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Contacts: Peter Genzer, (631) 344-3174  |  Written by Kendra Snyderprinter iconPrint

Hendrickson Appointed NSLS-II Associate Project Director for Life Sciences

Wayne A. Hendrickson

Wayne Hendrickson

Wayne A. Hendrickson, a longtime NSLS structural biology user, University Professor at Columbia University, and Investigator with the Howard Hughes Medical Institute, has been appointed Associate Project Director for Life Sciences at NSLS-II.

In this role, Hendrickson will develop and establish the life sciences program at the new facility by: developing the strategic plans for the use of NSLS-II in life sciences research; coordinating with the life sciences community and representing its needs; communicating with potential funding agencies; representing the needs of life sciences in the design and construction of NSLS-II; and overseeing the development, construction, and operation of life sciences facilities (including beamlines) at NSLS-II. Lisa Miller, the NSLS Life and Environmental Science Division Head, will serve as deputy.

Hendrickson received his Ph.D. in biophysics from Johns Hopkins University in 1968 and completed his postdoctoral research at the Naval Research Laboratory (NRL). He remained at NRL as a Research Biophysicist until 1984, when he joined the Department of Biochemistry and Molecular Biophysics at Columbia. In 2008, Hendrickson was named the Violin Family Professor of Physiology and Cellular Biophysics.

Research in Hendrickson's laboratory focuses on the structure and function of biological molecules. He and his colleagues use x-ray crystallography to study molecular properties in atomic detail. By analyzing x-ray beams diffracted from crystals, they are able to reconstruct images of crystallized molecules. Their advances in diffraction methods (notably, stereochemically restrained refinement, the multiwavelength-anomalous-diffraction (MAD) method, selenomethionyl proteins, and synchrotron instrumentation) have been instrumental in the emergence of structural biology as a major force in modern biology and molecular medicine. They use this technology themselves in investigations on membrane receptors and cellular signaling, on viral proteins and HIV infection, and on molecular chaperones and protein folding.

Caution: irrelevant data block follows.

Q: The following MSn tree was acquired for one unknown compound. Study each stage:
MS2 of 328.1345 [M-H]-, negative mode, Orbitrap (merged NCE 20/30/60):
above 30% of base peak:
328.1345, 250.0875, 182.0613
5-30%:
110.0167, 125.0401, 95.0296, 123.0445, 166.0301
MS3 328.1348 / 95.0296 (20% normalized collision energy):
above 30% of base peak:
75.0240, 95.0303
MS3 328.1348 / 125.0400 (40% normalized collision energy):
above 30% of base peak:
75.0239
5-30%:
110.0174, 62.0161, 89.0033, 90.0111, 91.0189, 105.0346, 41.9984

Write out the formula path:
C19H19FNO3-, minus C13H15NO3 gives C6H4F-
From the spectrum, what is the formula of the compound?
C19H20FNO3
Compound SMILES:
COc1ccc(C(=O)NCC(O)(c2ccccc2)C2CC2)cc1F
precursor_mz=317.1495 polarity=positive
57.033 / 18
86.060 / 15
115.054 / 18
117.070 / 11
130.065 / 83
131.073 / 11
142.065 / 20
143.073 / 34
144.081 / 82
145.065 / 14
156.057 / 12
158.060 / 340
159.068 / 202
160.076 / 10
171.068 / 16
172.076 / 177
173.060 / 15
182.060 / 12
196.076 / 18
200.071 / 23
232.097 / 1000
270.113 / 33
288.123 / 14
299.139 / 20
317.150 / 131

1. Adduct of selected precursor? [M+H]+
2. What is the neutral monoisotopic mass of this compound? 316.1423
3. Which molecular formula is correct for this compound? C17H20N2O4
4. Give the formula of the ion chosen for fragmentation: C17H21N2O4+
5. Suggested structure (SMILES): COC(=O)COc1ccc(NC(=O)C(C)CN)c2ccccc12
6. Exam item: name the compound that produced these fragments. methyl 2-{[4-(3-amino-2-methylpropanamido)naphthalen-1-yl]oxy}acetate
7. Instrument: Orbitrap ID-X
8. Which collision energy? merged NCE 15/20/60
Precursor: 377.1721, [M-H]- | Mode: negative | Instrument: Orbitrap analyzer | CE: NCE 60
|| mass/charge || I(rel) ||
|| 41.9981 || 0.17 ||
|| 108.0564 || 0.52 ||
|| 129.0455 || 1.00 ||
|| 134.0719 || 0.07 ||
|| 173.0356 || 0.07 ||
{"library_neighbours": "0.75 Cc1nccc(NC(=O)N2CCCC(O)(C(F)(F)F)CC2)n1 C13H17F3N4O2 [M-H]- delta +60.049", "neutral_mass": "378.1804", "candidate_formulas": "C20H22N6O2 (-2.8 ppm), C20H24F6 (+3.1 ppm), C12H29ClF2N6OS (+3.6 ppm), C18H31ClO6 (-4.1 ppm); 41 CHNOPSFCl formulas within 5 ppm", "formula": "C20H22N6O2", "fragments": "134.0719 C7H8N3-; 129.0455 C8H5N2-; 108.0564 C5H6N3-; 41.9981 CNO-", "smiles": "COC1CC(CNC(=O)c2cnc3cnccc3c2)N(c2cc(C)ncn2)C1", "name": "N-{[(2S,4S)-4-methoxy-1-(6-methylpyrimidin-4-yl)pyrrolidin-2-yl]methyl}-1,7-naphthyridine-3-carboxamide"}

Hendrickson is the spokesperson for NSLS beamlines X4A and X4C, a role he has held since 1987. He also serves on advisory bodies for various scientific organizations, is a founding editor of Current Opinion in Structural Biology and of Structure, and he is a founder of SGX Pharmaceuticals. He has received the Aminoff Prize of the Royal Swedish Academy of Sciences, the Gairdner International Award, and the Harvey Prize of the Technion – Israel Institute of Technology. Hendrickson also is a fellow of the American Academy of Arts and Sciences and a member of the National Academy of Sciences.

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